Myanmar’s massive jade business is helping to drive deadly armed conflict and threatens the peace efforts that Daw Aung Sang Suu Kyi has made her government’s top priority, a new film from NGO Global Witness shows today.
As the country prepares for a landmark national peace conference on 24 May, Jade and the Generals shows how a fair peace deal could see powerful army families and companies losing out on vast profits from jade. Kachin State in the north is home to mines which produced jade worth up to $31billion in 2014 – it is also the site of some of the worst fighting. The film includes powerful testimony from refugees and local leaders calling for an end to the fighting and reform of the trade that is driving it.
“100,000 people have now been driven from their homes by airstrikes, shelling and other military offenses in Kachin State. This is the latest injustice to be inflicted on a population which has seen its environment destroyed and its most prized assets stolen by those who control the jade trade,” said Paul Donowitz, Global Witness’ Campaign Leader. “Local people are increasingly desperately calling for peace. To deliver it, the government must remove the incentives to keep fighting. Kachin’s jade riches need to be managed in the interests of its people, not men with guns.”
The film launch coincides with a call from influential Kachin and transparency and natural resource-focused civil society groups for the forthcoming peace talks to focus on fair, transparent and accountable management of natural resources in order to forge lasting peace. The signatories are calling for issues including allocation of resources, environmental and social safeguards and the fair sharing of benefits to be high on the agenda.
“Most of the jade companies are connected to the army. It is very obvious that the army is protecting the jade business and trying to control the land,“ said Reverend Samson, the General Secretary of the Kachin Baptist Convention, in an interview in the film.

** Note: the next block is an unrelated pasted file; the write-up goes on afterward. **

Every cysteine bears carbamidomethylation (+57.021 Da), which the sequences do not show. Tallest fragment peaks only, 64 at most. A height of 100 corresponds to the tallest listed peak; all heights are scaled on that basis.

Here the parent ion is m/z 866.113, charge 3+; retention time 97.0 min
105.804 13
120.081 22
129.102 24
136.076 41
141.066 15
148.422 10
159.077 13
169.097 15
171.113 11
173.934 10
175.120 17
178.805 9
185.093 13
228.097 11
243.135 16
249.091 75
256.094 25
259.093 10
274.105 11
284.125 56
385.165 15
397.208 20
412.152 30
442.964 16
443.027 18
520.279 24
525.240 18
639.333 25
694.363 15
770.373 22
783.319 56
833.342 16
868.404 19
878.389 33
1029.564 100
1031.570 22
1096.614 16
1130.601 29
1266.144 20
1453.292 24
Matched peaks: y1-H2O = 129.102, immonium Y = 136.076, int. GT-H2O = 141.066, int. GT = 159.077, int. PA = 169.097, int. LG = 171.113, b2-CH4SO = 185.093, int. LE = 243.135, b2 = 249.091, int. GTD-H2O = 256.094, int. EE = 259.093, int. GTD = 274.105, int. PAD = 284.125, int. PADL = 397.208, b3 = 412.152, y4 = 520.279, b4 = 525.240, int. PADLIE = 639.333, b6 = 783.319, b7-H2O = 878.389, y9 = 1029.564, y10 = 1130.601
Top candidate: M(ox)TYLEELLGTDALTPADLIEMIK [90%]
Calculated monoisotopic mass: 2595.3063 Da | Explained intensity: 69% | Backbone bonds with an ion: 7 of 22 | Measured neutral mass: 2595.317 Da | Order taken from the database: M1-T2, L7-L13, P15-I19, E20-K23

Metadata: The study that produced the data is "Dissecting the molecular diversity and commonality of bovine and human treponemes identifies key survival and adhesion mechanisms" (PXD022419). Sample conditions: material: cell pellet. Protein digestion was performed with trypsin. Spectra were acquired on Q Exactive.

Global Witness has previously shown how the families of notorious military figures including former dictator Than Shwe and ruling party bigwigs and former ministers Ohn Myint and Maung Maung Thein are major players in the jade industry. Both army units and the ethnic armed groups which oppose them take huge revenues from taxation and extortion. Meanwhile, local communities suffer the social and environmental cost of jade mining, feeding distrust and resistance of the central government and making peace more difficult to achieve.
In July 2016 reformers in the new civilian-led government implemented a suspension of jade licensing.
“This licensing freeze allows space for an overhaul of the industry, and the government should maintain the suspension until the sector can be reformed,” stated Paul Donowitz. “With the right measures in place, reformers in government can ensure Kachin’s jade trade is on a path towards finally delivering benefits to local people and much needed funds to the government, whilst protecting this precious environment. If the ban is lifted too early, this opportunity will be lost.”
The peace talks must also urgently focus on the role jade plays in incentivizing and fueling conflict.
“Myanmar’s government has promised that its first priority is to end the ethnic armed conflicts,” said Donowitz. “If it is to succeed, it is crucial that both sides agree on a new approach to the country’s most valuable natural resources. That means getting the men with guns out of the jade trade, and taking concrete efforts to stop natural resources being used to consolidate the military’s grip on power.”